Are you in it to win it? Test these best practices in your business to be sure
by John Griscavage

During the past 20 years, including extensive time in the HME industry, I have learned many effective sales management strategies. In this second article of the series, I want to share with you how to make your team stronger, ultimately helping your bottom line. Here are six strategies that will separate your team from your competitors.

1. Provide consistent assessment opportunities.

It is imperative for sales managers to provide quick and consistent feedback to everyone on their sales team. Your sales reps need to understand that this practice is not about criticism, but about highlighting opportunities for professional growth and success. This practice takes leaders who know how to lead their team through constant education without making them feel like you do not trust them or cannot count on them.

2. Make recruitment a constant priority.

Be on the lookout to recruit top sales talent—even if you are hitting your goals. It is imperative you create a bench filled with solid replacement options to keep your sales team's performance at full throttle. It is also important to know each of your sales reps' accounts in the event that one goes on vacation or suddenly leaves the company. Be prepared to immediately step in, and always ask yourself if you have enough knowledge to service the accounts properly.

3. Attend sales calls with your sales team.

Sales managers should ride with their sales reps at least one day each month. Use this time to notice how organized they are, evaluate their agendas, identify who they are cold calling and discuss the cadence of their office visits. Make sure reps are optimizing their time with the client and that they have talking points to make the time as productive as possible. At the end of each visit, reinforce the need to debrief with notes in order to remember what they need to follow up on and discuss at the next visit. Enforce this with every client visit and have reps understand the benefits derived from these actions.

4. Conduct weekly sales meetings.

Set up a weekly one-on-one meeting with each sales rep on your team to talk with him/her about what is working and what isn't, share ideas, discuss ways to help improve sales, ask how she/he is tracking client interactions and how she/he is pacing to his/her goals. This gives managers the opportunity to see if a sales rep needs to redirect efforts and identify opportunities for improvement.

5. Set up monthly one-on-one sales rep meetings.

Monthly one-on-one meetings with each sales rep are an ideal time to provide feedback from what you have learned from joining the sales calls. Discuss territory planning, new accounts to target, accounts that need nurturing, what your competitors are doing and the rep\'92s progress toward his/her goals. Each rep should come prepared to discuss all of these issues.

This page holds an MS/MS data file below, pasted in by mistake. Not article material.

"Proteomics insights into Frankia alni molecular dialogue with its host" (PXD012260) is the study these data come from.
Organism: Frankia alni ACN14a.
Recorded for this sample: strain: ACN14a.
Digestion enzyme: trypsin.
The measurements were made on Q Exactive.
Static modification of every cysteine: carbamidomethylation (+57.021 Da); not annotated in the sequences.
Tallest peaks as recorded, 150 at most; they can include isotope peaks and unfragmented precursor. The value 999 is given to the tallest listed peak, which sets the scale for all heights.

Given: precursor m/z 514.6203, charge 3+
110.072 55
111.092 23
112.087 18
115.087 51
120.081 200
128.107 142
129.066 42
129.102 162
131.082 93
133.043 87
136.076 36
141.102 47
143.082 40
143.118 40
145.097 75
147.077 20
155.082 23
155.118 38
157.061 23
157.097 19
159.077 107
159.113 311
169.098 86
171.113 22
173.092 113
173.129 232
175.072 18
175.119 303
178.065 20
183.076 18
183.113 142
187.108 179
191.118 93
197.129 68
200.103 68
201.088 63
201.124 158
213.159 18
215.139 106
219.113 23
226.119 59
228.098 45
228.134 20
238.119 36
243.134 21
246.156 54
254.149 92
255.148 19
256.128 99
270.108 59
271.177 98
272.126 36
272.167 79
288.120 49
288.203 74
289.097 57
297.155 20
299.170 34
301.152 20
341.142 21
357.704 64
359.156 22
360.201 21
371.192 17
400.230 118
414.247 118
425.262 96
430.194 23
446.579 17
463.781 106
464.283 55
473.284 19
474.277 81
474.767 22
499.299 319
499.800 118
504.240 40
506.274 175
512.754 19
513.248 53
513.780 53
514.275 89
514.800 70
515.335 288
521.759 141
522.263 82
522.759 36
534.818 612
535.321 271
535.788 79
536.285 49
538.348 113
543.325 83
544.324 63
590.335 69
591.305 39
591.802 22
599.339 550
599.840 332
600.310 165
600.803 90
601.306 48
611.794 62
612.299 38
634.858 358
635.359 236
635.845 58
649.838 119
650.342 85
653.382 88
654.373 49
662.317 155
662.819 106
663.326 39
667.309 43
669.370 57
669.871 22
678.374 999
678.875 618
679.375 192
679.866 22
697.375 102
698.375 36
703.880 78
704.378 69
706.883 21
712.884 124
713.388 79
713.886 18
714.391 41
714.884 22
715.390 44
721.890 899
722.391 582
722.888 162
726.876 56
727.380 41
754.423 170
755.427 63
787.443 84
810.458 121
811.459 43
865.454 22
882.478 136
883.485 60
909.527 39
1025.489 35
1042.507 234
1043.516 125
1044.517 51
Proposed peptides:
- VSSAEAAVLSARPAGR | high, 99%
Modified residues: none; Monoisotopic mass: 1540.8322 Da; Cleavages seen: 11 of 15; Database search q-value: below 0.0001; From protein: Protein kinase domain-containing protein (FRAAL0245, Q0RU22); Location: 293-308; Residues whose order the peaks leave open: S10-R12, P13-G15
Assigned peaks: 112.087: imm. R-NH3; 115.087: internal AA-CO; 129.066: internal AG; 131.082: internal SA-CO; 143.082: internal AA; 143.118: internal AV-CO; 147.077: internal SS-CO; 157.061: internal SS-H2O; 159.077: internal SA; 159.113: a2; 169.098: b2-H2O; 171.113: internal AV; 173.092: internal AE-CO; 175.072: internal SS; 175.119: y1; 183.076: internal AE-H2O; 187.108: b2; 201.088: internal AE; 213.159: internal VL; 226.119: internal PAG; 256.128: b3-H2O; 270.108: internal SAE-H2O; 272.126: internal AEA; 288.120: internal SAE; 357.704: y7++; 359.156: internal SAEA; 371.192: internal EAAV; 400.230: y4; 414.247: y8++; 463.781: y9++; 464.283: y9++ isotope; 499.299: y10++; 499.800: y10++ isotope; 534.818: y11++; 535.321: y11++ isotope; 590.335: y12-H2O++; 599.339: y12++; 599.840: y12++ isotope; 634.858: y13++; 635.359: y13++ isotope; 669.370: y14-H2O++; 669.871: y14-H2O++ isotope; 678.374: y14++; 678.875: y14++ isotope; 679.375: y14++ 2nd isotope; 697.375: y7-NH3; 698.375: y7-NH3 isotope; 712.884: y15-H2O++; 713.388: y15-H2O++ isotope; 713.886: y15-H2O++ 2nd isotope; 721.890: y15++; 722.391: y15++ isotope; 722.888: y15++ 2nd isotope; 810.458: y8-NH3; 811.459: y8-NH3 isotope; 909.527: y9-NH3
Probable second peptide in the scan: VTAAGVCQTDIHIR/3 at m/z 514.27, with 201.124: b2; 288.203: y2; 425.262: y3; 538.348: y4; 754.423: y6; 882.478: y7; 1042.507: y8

6. Be aggressive while remaining highly ethical.

Encourage your reps to flex their product and disease category knowledge with physicians. Engage with physicians on why certain products are beneficial to them. Be the eyes and ears for doctors, helping them think through which patients\'97given certain behaviors—are good candidates for a service. For example, missed appointments or complaints of shortness of breath might be good indicators that a patient should be evaluated for home respiratory care. This can eventually lead to the order you have been waiting for.

Knowing your team's activities is imperative to sales growth. Understand the key performance indicators (KPIs), such as number of cold calls and number of accounts your reps visit on a daily and weekly basis. How are you tracking these KPIs each day, week and month? One of the biggest mistakes a sales manager can make is to sit behind a desk. Lead by example, and show your team you can sell, too. Be out there shaking hands and keep your sales techniques strong.

In the next article of this series, I will touch on growth techniques and what I focused on while overseeing the HME/home respiratory business: developing patient stories. By creating a narrative around one of the patients that a physician works with, a sales rep is able to overcome the perception of simply being a salesperson\'97instead becoming a trusted partner in patient care. Doing this can build or strengthen the relationship with that doctor, resulting in a long-term customer. I will also discuss how a Customer Relationship Management (CRM) tool can help sales reps effectively manage their referral source interactions.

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This article is the second in a five-part series. Each segment will focus on best business practices and relevant HME topics. Read all the articles in this series here.